The latest legal moniker for bad kids is "youthful offender". It isn't very Latinate and it doesn't have the musty bureaucratic quality of the older term. It doesn't evoke police stations with file cabinets against the walls and typewriters on the desks, judges sentencing you to the "reformatory", and grimly hysterical mothers in flounced dresses weeping themselves silly. The "youthful" part of it makes the term sound almost hopeful, as if the "offender" deserves to be treated lightly and given another chance. As such, it conjures up, if not police precincts and the courts, the Politically Correct dictatorship of a college campus, in which everything that is said, about anyone, must be neutral and respectful and only blandly descriptive. "Youthful offender" is actually an even purer, fakier euphemism - surely one that can never face up to the reality of fourteen year old sociopaths with souls as old as evil itself. The only good thing about it is that it sounds so lightweight and stupid that no self-respecting "bad kid" would want to claim the title. It almost sounds like something your mother would say. That is, if she were some middle class Pollyanna who smelled nice and belonged to a book club. Nowadays, about the only time you hear even a faint echo of the older term is when Chris Meloni refers to "juvie" in Law And Order: Special Victims - and I'll bet there are more than a few kids who, with puzzled looks on their faces, ask their parents WTF that means.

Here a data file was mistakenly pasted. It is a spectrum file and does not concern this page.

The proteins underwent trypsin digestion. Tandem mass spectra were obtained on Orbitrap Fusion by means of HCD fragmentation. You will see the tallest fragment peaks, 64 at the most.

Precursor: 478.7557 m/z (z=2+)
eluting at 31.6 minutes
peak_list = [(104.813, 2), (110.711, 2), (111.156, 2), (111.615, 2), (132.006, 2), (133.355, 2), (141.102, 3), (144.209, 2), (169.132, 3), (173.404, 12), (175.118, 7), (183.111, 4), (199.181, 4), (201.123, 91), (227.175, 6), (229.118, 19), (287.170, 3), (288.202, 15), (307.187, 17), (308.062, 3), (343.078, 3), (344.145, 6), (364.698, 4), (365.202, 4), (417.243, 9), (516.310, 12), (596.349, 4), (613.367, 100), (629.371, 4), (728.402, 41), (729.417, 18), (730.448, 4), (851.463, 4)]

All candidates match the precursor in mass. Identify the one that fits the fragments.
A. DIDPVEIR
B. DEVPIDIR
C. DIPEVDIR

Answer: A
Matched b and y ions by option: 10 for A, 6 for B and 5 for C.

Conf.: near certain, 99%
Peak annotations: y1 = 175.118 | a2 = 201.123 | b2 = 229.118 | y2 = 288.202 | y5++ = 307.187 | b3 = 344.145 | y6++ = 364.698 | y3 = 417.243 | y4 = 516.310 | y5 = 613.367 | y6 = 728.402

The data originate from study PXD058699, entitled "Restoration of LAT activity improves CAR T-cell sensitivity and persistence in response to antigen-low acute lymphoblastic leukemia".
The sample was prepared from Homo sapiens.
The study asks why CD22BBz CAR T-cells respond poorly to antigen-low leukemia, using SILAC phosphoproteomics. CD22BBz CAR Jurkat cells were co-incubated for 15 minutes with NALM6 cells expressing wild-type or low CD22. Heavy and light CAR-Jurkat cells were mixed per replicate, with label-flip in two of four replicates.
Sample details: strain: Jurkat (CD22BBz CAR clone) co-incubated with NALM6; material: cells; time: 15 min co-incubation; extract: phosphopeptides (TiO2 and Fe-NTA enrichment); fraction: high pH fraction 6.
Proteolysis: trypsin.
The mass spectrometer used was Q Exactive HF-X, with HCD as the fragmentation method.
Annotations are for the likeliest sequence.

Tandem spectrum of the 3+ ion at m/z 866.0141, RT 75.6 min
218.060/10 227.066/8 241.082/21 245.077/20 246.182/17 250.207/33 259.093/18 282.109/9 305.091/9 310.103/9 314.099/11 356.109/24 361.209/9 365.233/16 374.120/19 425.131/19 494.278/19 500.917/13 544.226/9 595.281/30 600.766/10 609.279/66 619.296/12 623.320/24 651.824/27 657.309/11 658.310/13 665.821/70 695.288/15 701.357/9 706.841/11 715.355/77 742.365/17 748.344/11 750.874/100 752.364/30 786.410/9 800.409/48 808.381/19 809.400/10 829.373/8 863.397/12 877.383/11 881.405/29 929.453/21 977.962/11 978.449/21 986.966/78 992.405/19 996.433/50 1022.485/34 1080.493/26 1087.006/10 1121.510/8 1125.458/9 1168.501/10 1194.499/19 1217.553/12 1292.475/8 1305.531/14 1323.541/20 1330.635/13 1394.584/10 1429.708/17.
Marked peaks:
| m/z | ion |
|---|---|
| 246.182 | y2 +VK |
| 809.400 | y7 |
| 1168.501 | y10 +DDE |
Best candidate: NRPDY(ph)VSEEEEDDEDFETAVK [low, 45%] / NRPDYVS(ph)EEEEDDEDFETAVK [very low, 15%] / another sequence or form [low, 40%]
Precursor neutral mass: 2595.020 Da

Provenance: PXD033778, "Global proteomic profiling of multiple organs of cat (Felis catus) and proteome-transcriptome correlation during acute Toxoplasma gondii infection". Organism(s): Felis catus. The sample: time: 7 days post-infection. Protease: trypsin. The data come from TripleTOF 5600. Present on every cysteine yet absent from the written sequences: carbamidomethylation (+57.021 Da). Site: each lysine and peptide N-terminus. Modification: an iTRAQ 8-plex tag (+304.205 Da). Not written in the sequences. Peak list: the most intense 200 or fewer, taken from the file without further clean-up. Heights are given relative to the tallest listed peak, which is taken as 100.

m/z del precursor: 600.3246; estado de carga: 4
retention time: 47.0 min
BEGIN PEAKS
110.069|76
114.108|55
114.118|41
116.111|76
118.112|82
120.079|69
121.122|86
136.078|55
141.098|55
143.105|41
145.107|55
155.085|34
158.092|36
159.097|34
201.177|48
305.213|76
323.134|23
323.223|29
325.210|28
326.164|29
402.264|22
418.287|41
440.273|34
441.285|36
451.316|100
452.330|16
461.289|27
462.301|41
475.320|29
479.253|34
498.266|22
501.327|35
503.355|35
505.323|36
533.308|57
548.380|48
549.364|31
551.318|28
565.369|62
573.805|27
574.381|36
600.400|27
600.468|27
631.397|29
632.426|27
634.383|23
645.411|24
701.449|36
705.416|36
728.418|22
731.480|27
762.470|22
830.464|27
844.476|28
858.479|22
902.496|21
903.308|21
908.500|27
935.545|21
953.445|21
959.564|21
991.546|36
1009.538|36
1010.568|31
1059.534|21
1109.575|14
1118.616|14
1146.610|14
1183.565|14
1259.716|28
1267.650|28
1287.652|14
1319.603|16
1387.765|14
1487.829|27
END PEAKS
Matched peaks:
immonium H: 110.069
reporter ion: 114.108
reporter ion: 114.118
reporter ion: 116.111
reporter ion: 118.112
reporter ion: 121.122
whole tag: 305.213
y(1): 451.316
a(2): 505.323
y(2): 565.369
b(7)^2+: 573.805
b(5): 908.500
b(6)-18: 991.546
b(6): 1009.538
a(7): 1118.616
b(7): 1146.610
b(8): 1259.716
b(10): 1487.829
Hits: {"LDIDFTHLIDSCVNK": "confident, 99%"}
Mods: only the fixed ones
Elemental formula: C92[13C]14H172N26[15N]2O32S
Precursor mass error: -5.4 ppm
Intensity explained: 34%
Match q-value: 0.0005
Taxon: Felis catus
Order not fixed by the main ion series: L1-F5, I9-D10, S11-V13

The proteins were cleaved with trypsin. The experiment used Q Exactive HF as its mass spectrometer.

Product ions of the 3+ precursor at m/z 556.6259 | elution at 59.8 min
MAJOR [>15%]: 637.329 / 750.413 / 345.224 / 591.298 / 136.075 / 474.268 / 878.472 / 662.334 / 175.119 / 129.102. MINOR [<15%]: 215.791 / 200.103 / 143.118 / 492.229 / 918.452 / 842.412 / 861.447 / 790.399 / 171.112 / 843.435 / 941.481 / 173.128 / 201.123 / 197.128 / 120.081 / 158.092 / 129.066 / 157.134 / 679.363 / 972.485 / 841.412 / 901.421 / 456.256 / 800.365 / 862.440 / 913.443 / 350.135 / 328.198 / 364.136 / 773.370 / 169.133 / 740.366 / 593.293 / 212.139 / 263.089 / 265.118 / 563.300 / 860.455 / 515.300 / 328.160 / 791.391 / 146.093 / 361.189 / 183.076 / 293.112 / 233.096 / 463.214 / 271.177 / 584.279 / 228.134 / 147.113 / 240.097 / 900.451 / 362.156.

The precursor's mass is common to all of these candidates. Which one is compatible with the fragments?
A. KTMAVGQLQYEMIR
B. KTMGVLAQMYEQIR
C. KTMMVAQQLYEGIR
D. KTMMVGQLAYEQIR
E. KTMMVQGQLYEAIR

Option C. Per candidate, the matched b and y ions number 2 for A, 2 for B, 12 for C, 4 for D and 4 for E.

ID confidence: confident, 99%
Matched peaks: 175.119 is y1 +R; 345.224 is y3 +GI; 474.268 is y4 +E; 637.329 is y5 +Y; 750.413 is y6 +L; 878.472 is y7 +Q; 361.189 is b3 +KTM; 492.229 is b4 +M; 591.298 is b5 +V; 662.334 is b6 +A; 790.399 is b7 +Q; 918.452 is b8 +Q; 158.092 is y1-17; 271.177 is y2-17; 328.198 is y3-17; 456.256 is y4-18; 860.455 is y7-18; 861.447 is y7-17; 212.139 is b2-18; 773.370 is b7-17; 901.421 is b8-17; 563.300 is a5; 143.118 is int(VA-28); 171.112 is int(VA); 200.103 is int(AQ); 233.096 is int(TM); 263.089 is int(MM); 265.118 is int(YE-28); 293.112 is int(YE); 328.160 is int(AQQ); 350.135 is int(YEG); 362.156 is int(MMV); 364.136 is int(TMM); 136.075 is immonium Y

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How to Love a Juvenile Delinquent

The Behaviors and Saddening Backgrounds of Some Juvenile Delinquents

 

Remembering back to my own childhood, I remember my own thoughts towards or against other children who were classified as juvenile delinquents. For starters, these were definately not the type of children my parents would allow me to hang around with. In general, these are not the type of children I would have wanted to be friends with. A juvenile delinquent, to me, was a bad child who committed crimes and were basically nothing but trouble. Looking back, I can now say, that in many cases a juvenile delinquent is usually someone who is placed in a troubled situation. Is there a difference? In my opinion nothing but trouble means that there are no good qualities involved in a child's characteristics, and troubled situations mean that they consequently are placed in situations by choice, but for various reasons.